Essay on Contemporary Ethical Theory Philosophers

5005 Words Aug 10th, 2011 21 Pages
Contemporary ethical theory begins with G. E. Moore (1873–1958).
Moore opened up new issues for consideration and altered the focus of ethical discussion.
Moore believed that the task of the ethical philosopher is to conduct a “general inquiry into what is good.”This seems reasonably straightforward, down to earth, and useful. If you know what good or goodness is, and if you know what things are good, then you also know what proper conduct is, right? This, at any rate, is what
Moore maintained, because he believed that the morally right act is the one that produces the greatest amount of good
In an influential book, The Right and the Good (1930), W. D. Ross (1877–1970) defined his purpose as “to examine the nature, relations,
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Thus, for example, it would be committing the naturalist fallacy to suppose that (2) is logically deducible from (1).
But is the naturalist fallacy really a fallacy? The issue is important because, if you hold

Nevertheless, several issues in metaethics are currently in controversy. Included are these:

• What makes a principle a moral principle? Can moral principles be about just anything? Or do they have some essential type of content?
• A morally obligatory act is one you ought to do, other things being equal. A supererogatory act is one that is morally commendable but beyond the call of duty. Is this a legitimate distinction? Can traditional philosophical theories of ethics accommodate this distinction, if it is legitimate?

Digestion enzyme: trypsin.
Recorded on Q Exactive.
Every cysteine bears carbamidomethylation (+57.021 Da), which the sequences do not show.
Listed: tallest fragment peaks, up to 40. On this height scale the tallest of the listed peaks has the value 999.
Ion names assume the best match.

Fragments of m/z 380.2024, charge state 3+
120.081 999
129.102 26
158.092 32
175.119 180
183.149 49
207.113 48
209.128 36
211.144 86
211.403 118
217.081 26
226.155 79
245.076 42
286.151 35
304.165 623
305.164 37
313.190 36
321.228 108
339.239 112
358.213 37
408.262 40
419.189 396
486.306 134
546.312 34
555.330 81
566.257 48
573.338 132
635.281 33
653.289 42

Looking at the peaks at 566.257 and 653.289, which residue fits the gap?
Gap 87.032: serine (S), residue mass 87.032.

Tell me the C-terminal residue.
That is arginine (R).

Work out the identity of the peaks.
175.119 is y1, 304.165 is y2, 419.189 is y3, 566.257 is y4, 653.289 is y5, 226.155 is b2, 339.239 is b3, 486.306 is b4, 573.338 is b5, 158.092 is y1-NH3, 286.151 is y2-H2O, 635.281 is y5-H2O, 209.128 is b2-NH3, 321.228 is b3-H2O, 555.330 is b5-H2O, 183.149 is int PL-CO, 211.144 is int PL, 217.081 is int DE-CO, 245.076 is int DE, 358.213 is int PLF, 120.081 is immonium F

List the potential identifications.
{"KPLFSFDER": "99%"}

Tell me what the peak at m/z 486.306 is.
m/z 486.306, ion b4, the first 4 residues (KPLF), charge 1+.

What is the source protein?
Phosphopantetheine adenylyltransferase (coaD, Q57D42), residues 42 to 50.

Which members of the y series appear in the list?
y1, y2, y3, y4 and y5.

• Is ethical truth relative to the ethical beliefs of a society or culture? That is, is ethical relativism true?
• How should one understand the question,Why should I be moral? Is it a legitimate question? • Is there a necessary connection between believing that something is morally obligatory and being motivated to choose to do it? (So-called internalists assert that there is such a connection; externalists deny that there is.)
• What gives a being moral standing?
• Do some beings have a higher moral standing than others?
• How are moral judgments about institutions and other collectives to be understood?
Groups are sometimes said to be morally responsible for their actions.
Is this responsibility something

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